Warsaw's Cider Arrival | Warsaw Insider
Warsaw Insider
As Warsaw celebrates the opening of its first dedicated cider pub, we talk to Marcin of Jabeerwocky about the big apple… WI: It’s said that... Warsaw’s Cider Arrival
Warsaw’s Cider Arrival Warsaw’s Cider Arrival

As Warsaw celebrates the opening of its first dedicated cider pub, we talk to Marcin of Jabeerwocky about the big apple…

WI: It’s said that Poland is the EUs biggest producer of apples – so why don’t we see more cider in this country?
MC: Cider has usually been perceived as similar to cheap wine. Poles view it as a sweet, mass-produced drink. In fact, for a long time it was even taxed in the same bracket as wine. Tax laws changed a few years back and that’s encouraged new producers. At the same time, Poles have returned from places like England and brought back new tastes with them. This has helped push Polish cider production forward.

WI: You’re better known for your love of stouts and porters – so where did it all go apple-shaped for you?
MC: My personal relationship with cider began quite recently. The first turning point was when I tasted the ciders of award-winning home brewer Czesław Dziełak. They really were quite something. Then, a few weeks later, Warsaw held its first cider week and we had Tom Oliver’s cider on the hand pump. It was a real eye-opener with all the tastes and aromas of a wild beer. I realized then that cider could be a really interesting drink.


WI: But good ciders don’t come cheap…
MC: Cider has a problem with price: a mass-produced cider is only 3 or 4 złoty in the shops while a craft cider is about three or four times that. However, a growing number of people are ready to pay that premium in return for quality. We’ve seen it happen with food, we’ve seen it happen with beer. Hopefully, we’re going to see people make the same jump with cider.

WI: The growing appreciation of ‘artisan’ processes must help?
MC: The advantage that craft cider has is its background story. People love knowing that something comes from an old orchard or a small farm. There’s a sense of reassurance when you know something has been made by a farmer and not by an accountant or a computer program.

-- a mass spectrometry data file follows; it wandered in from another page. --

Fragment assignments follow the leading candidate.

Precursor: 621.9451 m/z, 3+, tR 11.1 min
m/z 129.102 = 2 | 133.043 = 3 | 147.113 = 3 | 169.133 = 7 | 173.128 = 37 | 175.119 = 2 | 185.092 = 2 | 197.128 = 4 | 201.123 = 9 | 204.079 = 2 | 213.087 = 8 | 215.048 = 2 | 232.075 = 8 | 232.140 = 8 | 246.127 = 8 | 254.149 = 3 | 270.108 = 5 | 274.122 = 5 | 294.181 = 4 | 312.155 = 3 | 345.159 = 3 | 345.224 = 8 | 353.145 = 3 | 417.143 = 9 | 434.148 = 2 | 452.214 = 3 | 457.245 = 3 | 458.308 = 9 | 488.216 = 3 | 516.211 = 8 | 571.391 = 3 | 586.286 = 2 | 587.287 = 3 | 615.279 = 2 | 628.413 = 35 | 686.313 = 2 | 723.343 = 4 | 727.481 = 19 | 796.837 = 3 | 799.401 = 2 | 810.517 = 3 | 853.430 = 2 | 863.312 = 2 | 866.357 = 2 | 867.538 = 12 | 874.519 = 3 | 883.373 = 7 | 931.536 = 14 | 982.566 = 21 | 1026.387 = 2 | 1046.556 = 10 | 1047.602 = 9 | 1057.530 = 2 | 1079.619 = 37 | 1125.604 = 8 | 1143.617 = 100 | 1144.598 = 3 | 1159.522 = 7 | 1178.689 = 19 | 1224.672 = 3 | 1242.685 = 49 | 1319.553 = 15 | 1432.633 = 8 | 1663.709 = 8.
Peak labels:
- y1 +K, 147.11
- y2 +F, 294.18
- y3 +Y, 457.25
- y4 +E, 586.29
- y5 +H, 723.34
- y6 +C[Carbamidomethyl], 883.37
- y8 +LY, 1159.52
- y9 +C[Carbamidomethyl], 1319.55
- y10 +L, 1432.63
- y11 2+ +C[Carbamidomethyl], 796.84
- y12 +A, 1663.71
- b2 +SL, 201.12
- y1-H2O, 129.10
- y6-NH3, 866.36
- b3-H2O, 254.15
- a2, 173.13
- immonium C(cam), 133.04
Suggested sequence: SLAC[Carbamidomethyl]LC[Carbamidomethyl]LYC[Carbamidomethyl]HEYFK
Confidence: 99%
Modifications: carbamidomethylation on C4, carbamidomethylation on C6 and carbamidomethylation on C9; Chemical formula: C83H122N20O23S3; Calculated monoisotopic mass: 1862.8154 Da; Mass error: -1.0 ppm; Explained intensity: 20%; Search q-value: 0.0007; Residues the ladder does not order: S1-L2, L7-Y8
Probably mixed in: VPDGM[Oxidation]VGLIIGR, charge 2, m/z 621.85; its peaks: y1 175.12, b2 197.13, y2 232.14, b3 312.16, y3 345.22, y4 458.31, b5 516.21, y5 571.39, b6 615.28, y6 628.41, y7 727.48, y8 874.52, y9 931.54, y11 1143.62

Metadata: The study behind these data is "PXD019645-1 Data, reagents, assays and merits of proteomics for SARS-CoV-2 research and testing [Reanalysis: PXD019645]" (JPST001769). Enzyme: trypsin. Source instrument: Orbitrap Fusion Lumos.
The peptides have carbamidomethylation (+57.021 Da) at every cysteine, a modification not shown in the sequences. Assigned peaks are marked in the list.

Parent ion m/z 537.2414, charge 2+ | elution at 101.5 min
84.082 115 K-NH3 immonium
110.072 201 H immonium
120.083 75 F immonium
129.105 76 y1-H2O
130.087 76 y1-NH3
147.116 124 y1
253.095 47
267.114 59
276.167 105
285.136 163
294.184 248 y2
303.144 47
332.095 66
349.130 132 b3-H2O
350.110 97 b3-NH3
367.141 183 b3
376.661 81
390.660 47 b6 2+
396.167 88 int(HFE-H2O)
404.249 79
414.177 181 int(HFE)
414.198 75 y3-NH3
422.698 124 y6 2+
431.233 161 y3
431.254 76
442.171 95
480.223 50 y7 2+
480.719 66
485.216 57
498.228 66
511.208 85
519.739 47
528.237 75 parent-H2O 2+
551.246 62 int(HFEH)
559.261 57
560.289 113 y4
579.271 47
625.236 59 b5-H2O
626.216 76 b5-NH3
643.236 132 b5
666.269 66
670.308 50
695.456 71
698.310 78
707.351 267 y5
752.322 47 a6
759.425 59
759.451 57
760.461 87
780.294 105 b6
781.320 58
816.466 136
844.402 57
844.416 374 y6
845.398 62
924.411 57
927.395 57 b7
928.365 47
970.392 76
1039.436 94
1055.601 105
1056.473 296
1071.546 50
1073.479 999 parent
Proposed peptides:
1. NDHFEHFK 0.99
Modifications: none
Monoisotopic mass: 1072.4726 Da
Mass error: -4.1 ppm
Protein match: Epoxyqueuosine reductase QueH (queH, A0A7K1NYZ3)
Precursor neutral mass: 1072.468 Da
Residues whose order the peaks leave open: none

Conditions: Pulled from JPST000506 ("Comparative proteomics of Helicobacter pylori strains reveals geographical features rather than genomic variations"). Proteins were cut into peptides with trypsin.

WI: Do you see any comparisons to the ‘beer revolution’?
MC: When that first started every new brewery would hold a launch party in one of the tap bars. For a while these were huge events. Nowadays, unless it’s something really special, there’s just not that same excitement. But I think cider will recreate that buzz we had with beer: if a new cider hits the market hard then it will get attention. In fact, I can see cider attaining the same kind of cult status that wheat beer enjoys – it’ll never hold more than a small percentage of the market, but that percentage will be very loud.

WI: So we’re not going to see a billion new cideries in the next few months?
MC: Cider is quite special in that it’s very difficult to learn the craftsmanship behind it. If you’re brewing a beer you get plenty of chances to perfect it. With cider, unless you use frozen crap then there’s only one chance per year.

Jabeerwocky Junior ul. Nowogrodzka 12

(Words: AW / Photos: Ed Wight)

No comments so far.

Be first to leave comment below.

Your email address will not be published. Required fields are marked *

11 + 16 =